Found below are three reviews of Richard Kelly’s 2001 film, Donnie Darko, written by Lewis University students Hannah Cross, Megan O’Brien, and Joseph Pryzdia.
Donnie Darko, directed by Richard Kelly, sends its audience down the rabbit hole (almost literally) into a twisted idea of time travel. The movie is suspenseful and brilliant as it alludes to other great works, notably: Alice in Wonderland. Donnie is followed by a white rabbit, which is the basis for his hallucinations and visions throughout the film. This movie’s genre lies somewhere in the spectrum of mystery, sci-fi, and teen angst in the John Waters tradition. The audience can easily relate to the feelings that Donnie has about being the outcast, not only in school but also in his family. Its satirical elements bring out some of the darker and dry humor in the movie. The canted cinematography and jagged editing of this film add to the eerie, chaotic, and unsettling feelings to the audience. While the majority of scenes are bright and colorful, every scene with the rabbit becomes visibly dark and muted by design to foreshadow the impending dark side of the film.
Spoiler Alert: My favorite aspect of Donnie Darko is its allusion to Alice in Wonderland. As a fan of both films now, I see how it works as a twist to bring an element of intertextuality. Those allusions metaphorically represent how Donnie “fell down the rabbit hole.” At first watch, Donnie Darko seems cynical, but delving into the plot and chronological events in context, it becomes almost refreshing. Donnie’s death at the end exemplifies the butterfly effect; one small change at any point in time can impact the rest of the universe.
Have you ever been so confused by a movie you walk out of it still not really knowing what happened? For me, that is how I feel about the 2001 film Donnie Darko. At first, I tried to solve the puzzles the filmmakers presented to us, but once the concept of time travel was introduced I knew I was never going to solve anything. Time travel is one of those things where if I think too hard about it I’ll eventually go down the rabbit hole of no return. Now, I won’t spoil the film as I feel you need to experience it in all of its mind-numbingly bizarre glory.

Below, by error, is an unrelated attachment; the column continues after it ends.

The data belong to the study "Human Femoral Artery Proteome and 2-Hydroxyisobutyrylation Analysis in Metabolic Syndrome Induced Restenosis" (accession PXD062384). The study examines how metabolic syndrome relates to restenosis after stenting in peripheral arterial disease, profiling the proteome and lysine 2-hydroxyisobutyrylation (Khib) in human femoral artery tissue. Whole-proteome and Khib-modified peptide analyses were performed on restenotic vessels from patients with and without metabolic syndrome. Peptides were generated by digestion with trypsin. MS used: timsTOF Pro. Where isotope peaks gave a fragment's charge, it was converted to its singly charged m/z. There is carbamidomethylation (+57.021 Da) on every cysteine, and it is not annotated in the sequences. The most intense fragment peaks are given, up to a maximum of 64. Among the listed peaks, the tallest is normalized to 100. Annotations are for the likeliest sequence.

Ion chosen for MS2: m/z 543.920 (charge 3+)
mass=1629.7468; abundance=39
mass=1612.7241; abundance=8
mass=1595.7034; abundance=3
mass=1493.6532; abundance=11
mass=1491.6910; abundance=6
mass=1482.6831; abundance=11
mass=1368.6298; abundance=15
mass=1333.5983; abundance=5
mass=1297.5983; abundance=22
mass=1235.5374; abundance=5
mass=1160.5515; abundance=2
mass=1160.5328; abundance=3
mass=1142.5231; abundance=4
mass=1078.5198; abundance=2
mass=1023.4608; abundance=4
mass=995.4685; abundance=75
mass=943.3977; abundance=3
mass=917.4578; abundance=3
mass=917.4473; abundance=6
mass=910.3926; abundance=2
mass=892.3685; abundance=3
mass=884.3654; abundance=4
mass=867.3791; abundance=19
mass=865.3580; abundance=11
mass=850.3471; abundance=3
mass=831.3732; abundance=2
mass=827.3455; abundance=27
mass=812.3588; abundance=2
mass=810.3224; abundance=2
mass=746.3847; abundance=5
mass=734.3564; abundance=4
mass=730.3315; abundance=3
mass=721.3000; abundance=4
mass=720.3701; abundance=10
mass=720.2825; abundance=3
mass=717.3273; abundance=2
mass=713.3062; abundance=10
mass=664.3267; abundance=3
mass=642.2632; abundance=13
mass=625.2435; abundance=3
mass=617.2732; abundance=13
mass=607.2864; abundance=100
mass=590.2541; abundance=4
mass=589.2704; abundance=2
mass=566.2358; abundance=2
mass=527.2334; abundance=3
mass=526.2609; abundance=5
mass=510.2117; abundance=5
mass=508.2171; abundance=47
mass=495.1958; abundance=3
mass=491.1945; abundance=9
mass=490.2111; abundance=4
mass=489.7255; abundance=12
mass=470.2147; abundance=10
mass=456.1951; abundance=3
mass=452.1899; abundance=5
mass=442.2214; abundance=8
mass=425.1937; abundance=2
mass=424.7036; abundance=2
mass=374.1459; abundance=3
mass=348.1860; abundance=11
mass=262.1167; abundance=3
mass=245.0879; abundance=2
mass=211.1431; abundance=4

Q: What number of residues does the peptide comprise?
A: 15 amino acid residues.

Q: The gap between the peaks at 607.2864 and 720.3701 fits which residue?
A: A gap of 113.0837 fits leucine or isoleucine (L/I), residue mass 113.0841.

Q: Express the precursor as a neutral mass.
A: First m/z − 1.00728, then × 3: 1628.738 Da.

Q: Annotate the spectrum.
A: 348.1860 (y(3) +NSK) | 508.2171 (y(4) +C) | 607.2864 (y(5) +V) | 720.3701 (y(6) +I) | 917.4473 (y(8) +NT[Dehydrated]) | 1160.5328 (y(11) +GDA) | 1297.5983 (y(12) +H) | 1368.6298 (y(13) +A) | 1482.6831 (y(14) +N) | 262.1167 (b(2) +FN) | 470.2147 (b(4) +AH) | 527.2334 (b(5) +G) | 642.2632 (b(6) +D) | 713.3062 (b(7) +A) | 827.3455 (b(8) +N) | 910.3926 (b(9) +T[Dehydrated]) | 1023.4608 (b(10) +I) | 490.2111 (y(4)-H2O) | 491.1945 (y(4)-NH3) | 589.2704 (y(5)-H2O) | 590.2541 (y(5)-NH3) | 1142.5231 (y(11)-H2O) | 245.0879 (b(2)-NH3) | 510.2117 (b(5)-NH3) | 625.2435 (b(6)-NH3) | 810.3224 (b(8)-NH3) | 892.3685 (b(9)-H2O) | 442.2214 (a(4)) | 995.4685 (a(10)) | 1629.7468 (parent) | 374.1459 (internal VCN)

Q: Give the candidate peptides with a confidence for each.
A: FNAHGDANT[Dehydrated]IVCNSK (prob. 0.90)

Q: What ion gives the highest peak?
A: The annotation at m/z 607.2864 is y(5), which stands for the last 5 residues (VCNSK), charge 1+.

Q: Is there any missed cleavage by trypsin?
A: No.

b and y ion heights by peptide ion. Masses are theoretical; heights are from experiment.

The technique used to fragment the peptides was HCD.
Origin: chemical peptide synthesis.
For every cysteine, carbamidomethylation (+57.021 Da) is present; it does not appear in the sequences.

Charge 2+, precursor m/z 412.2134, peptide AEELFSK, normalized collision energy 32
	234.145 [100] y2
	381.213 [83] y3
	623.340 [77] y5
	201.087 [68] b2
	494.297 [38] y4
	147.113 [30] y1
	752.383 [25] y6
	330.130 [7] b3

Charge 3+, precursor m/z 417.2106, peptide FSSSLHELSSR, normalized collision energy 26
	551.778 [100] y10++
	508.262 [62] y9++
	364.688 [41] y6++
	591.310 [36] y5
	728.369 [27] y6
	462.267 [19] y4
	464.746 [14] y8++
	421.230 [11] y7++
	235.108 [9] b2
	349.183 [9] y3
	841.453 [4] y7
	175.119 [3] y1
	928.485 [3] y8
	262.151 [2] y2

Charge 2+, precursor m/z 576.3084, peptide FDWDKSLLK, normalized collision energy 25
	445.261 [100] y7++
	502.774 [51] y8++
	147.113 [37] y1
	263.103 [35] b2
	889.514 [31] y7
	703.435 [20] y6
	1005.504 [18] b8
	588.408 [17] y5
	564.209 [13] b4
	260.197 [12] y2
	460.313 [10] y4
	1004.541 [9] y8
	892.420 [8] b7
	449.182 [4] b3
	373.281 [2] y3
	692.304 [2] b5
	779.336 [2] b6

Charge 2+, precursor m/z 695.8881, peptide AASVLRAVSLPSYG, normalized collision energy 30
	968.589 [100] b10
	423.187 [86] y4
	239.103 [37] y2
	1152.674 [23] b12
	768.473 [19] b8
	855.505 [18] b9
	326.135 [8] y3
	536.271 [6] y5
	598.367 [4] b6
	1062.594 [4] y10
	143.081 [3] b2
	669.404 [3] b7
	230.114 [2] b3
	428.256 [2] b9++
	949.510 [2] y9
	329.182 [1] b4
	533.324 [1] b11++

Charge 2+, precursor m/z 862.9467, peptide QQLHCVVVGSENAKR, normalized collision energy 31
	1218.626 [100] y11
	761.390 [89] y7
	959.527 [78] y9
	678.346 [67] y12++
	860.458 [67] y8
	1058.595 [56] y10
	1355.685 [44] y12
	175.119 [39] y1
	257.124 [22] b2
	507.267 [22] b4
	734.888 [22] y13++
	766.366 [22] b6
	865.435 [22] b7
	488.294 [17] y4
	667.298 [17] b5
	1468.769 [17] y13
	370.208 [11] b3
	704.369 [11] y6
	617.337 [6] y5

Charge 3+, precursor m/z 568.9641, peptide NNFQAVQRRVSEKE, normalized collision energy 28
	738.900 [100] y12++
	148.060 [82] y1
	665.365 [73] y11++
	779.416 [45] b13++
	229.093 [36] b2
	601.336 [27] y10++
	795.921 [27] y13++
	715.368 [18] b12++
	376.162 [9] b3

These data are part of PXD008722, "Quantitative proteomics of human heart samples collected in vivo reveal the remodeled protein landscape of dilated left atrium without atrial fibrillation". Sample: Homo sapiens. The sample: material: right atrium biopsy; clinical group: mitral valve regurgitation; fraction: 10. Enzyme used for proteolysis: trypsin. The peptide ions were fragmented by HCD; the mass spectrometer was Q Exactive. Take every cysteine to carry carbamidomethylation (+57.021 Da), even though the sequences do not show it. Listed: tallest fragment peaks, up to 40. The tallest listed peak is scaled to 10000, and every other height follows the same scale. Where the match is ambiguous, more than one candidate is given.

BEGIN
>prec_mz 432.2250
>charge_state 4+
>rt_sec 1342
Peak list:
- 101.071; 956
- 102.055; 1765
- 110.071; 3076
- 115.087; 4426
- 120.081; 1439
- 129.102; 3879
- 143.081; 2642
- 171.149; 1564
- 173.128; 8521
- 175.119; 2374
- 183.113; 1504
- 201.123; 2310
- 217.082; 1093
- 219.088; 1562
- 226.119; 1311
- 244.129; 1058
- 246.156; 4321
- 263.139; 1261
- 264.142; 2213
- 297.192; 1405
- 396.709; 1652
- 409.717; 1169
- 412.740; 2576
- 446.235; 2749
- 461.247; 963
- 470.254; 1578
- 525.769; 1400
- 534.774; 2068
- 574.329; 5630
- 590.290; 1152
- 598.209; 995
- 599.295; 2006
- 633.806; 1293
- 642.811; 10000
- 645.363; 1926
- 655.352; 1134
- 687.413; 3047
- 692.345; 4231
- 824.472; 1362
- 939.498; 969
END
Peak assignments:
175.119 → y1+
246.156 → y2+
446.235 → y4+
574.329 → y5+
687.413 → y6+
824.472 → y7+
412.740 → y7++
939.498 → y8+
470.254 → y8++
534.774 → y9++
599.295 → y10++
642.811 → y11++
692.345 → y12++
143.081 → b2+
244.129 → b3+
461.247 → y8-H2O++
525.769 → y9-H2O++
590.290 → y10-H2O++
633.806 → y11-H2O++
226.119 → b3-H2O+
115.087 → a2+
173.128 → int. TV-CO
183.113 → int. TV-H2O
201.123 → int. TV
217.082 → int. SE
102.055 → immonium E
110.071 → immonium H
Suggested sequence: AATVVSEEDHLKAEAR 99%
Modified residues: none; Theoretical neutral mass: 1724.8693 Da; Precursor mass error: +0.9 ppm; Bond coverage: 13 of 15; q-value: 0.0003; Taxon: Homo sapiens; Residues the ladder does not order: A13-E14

The film has many different genres in play from science fiction to action to drama, but the most unique thing is that director Richard Kelly fits in a coming of age story along with everything else that is going on. The fact that this part of the movie works so well is in thanks to Jake Gyllenhaal’s performance as Donnie. He is genuinely creepy with his twisted smile, but the most impressive aspect is that Gyllenhaal grounds the film in reality through his performance. Donnie experiences common human emotions like the fear of being alone and Gyllenhaal is so vulnerable in those moments that the audience cannot help but relate to him. The scene where he completely breaks down in his therapist’s arms when he is talking about his loneliness is genuinely heartbreaking.
The lighting works to set the mood of the film. The narrative is really mysterious and the lighting (or lack of lighting) reflects that. In particular, the scenes with Donnie and Frank are always in darkness to reflect the dark nature of Frank and how Donnie is stepping into it through Frank. This also adds to the question if Frank is only a hallucination since the audience always sees him in shadow. The lack of answers is frustrating, but if the goal of Richard Kelly was to thoroughly blow his audience’s minds then it was a success.